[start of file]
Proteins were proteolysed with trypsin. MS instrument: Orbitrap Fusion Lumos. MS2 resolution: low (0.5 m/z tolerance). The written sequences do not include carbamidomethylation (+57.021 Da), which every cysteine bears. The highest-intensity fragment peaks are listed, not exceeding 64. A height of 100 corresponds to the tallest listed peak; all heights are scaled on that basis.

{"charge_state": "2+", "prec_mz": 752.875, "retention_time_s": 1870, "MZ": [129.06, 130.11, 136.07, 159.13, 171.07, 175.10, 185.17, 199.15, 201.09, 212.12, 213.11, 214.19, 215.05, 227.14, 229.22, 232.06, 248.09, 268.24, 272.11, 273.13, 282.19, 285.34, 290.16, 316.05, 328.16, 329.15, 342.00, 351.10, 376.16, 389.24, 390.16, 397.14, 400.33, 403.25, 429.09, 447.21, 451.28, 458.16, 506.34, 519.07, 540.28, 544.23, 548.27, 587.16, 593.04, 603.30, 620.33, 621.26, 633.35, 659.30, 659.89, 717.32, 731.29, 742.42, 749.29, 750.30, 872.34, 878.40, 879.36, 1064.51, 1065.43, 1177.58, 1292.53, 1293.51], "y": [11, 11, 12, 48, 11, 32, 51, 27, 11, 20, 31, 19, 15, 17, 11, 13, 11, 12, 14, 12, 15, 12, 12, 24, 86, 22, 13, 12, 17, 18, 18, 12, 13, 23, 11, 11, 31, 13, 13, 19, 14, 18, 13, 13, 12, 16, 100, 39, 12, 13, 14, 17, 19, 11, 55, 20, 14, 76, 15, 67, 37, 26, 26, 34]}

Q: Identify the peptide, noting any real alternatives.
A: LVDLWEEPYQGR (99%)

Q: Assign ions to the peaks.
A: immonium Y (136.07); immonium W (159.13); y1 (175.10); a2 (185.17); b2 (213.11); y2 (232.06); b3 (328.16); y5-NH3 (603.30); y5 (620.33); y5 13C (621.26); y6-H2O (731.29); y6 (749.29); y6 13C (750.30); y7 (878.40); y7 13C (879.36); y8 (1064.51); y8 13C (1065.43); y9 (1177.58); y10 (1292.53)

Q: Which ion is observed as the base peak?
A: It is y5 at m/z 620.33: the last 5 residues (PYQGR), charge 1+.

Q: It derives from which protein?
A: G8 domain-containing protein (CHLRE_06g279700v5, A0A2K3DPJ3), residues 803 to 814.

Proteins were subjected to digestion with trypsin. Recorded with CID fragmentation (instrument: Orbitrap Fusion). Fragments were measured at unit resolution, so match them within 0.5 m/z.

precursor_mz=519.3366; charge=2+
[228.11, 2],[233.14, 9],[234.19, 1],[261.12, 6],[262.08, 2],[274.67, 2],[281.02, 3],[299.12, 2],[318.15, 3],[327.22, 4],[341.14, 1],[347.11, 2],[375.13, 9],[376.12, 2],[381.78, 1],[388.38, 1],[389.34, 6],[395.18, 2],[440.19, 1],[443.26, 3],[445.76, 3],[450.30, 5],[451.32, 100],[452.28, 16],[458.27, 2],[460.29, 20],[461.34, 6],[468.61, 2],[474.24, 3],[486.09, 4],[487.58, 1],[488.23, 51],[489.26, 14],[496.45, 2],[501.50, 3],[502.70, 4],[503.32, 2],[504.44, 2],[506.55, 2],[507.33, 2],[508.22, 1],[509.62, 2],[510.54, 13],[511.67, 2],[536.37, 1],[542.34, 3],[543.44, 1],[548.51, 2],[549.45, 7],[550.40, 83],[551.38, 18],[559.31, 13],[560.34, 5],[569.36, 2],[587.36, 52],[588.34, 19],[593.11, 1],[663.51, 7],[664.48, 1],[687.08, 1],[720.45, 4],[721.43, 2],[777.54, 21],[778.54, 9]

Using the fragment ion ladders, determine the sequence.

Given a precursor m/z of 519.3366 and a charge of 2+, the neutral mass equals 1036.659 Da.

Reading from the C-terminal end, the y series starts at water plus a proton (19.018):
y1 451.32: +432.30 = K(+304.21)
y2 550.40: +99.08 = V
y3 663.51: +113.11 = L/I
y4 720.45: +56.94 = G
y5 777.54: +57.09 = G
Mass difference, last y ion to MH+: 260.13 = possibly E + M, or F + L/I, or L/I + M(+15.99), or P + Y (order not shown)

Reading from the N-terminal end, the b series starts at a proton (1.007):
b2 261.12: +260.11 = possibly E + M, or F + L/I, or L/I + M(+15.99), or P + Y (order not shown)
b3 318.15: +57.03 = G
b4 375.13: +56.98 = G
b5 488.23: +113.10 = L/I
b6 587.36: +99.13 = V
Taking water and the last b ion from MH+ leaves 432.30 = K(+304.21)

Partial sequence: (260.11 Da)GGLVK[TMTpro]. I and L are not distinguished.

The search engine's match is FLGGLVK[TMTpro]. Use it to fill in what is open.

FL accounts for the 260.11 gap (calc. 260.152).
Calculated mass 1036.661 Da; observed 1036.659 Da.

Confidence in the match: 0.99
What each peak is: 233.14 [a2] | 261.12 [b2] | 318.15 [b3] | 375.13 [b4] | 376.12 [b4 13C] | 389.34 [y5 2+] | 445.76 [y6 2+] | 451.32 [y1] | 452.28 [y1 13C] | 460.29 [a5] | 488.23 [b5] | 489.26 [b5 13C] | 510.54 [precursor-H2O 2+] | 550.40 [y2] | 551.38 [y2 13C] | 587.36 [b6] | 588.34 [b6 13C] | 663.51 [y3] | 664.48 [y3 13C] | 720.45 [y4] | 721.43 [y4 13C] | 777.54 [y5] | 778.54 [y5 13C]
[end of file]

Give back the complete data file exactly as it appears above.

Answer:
Proteins were proteolysed with trypsin. MS instrument: Orbitrap Fusion Lumos. MS2 resolution: low (0.5 m/z tolerance). The written sequences do not include carbamidomethylation (+57.021 Da), which every cysteine bears. The highest-intensity fragment peaks are listed, not exceeding 64. A height of 100 corresponds to the tallest listed peak; all heights are scaled on that basis.

{"charge_state": "2+", "prec_mz": 752.875, "retention_time_s": 1870, "MZ": [129.06, 130.11, 136.07, 159.13, 171.07, 175.10, 185.17, 199.15, 201.09, 212.12, 213.11, 214.19, 215.05, 227.14, 229.22, 232.06, 248.09, 268.24, 272.11, 273.13, 282.19, 285.34, 290.16, 316.05, 328.16, 329.15, 342.00, 351.10, 376.16, 389.24, 390.16, 397.14, 400.33, 403.25, 429.09, 447.21, 451.28, 458.16, 506.34, 519.07, 540.28, 544.23, 548.27, 587.16, 593.04, 603.30, 620.33, 621.26, 633.35, 659.30, 659.89, 717.32, 731.29, 742.42, 749.29, 750.30, 872.34, 878.40, 879.36, 1064.51, 1065.43, 1177.58, 1292.53, 1293.51], "y": [11, 11, 12, 48, 11, 32, 51, 27, 11, 20, 31, 19, 15, 17, 11, 13, 11, 12, 14, 12, 15, 12, 12, 24, 86, 22, 13, 12, 17, 18, 18, 12, 13, 23, 11, 11, 31, 13, 13, 19, 14, 18, 13, 13, 12, 16, 100, 39, 12, 13, 14, 17, 19, 11, 55, 20, 14, 76, 15, 67, 37, 26, 26, 34]}

Q: Identify the peptide, noting any real alternatives.
A: LVDLWEEPYQGR (99%)

Q: Assign ions to the peaks.
A: immonium Y (136.07); immonium W (159.13); y1 (175.10); a2 (185.17); b2 (213.11); y2 (232.06); b3 (328.16); y5-NH3 (603.30); y5 (620.33); y5 13C (621.26); y6-H2O (731.29); y6 (749.29); y6 13C (750.30); y7 (878.40); y7 13C (879.36); y8 (1064.51); y8 13C (1065.43); y9 (1177.58); y10 (1292.53)

Q: Which ion is observed as the base peak?
A: It is y5 at m/z 620.33: the last 5 residues (PYQGR), charge 1+.

Q: It derives from which protein?
A: G8 domain-containing protein (CHLRE_06g279700v5, A0A2K3DPJ3), residues 803 to 814.

Proteins were subjected to digestion with trypsin. Recorded with CID fragmentation (instrument: Orbitrap Fusion). Fragments were measured at unit resolution, so match them within 0.5 m/z.

precursor_mz=519.3366; charge=2+
[228.11, 2],[233.14, 9],[234.19, 1],[261.12, 6],[262.08, 2],[274.67, 2],[281.02, 3],[299.12, 2],[318.15, 3],[327.22, 4],[341.14, 1],[347.11, 2],[375.13, 9],[376.12, 2],[381.78, 1],[388.38, 1],[389.34, 6],[395.18, 2],[440.19, 1],[443.26, 3],[445.76, 3],[450.30, 5],[451.32, 100],[452.28, 16],[458.27, 2],[460.29, 20],[461.34, 6],[468.61, 2],[474.24, 3],[486.09, 4],[487.58, 1],[488.23, 51],[489.26, 14],[496.45, 2],[501.50, 3],[502.70, 4],[503.32, 2],[504.44, 2],[506.55, 2],[507.33, 2],[508.22, 1],[509.62, 2],[510.54, 13],[511.67, 2],[536.37, 1],[542.34, 3],[543.44, 1],[548.51, 2],[549.45, 7],[550.40, 83],[551.38, 18],[559.31, 13],[560.34, 5],[569.36, 2],[587.36, 52],[588.34, 19],[593.11, 1],[663.51, 7],[664.48, 1],[687.08, 1],[720.45, 4],[721.43, 2],[777.54, 21],[778.54, 9]

Using the fragment ion ladders, determine the sequence.

Given a precursor m/z of 519.3366 and a charge of 2+, the neutral mass equals 1036.659 Da.

Reading from the C-terminal end, the y series starts at water plus a proton (19.018):
y1 451.32: +432.30 = K(+304.21)
y2 550.40: +99.08 = V
y3 663.51: +113.11 = L/I
y4 720.45: +56.94 = G
y5 777.54: +57.09 = G
Mass difference, last y ion to MH+: 260.13 = possibly E + M, or F + L/I, or L/I + M(+15.99), or P + Y (order not shown)

Reading from the N-terminal end, the b series starts at a proton (1.007):
b2 261.12: +260.11 = possibly E + M, or F + L/I, or L/I + M(+15.99), or P + Y (order not shown)
b3 318.15: +57.03 = G
b4 375.13: +56.98 = G
b5 488.23: +113.10 = L/I
b6 587.36: +99.13 = V
Taking water and the last b ion from MH+ leaves 432.30 = K(+304.21)

Partial sequence: (260.11 Da)GGLVK[TMTpro]. I and L are not distinguished.

The search engine's match is FLGGLVK[TMTpro]. Use it to fill in what is open.

FL accounts for the 260.11 gap (calc. 260.152).
Calculated mass 1036.661 Da; observed 1036.659 Da.

Confidence in the match: 0.99
What each peak is: 233.14 [a2] | 261.12 [b2] | 318.15 [b3] | 375.13 [b4] | 376.12 [b4 13C] | 389.34 [y5 2+] | 445.76 [y6 2+] | 451.32 [y1] | 452.28 [y1 13C] | 460.29 [a5] | 488.23 [b5] | 489.26 [b5 13C] | 510.54 [precursor-H2O 2+] | 550.40 [y2] | 551.38 [y2 13C] | 587.36 [b6] | 588.34 [b6 13C] | 663.51 [y3] | 664.48 [y3 13C] | 720.45 [y4] | 721.43 [y4 13C] | 777.54 [y5] | 778.54 [y5 13C]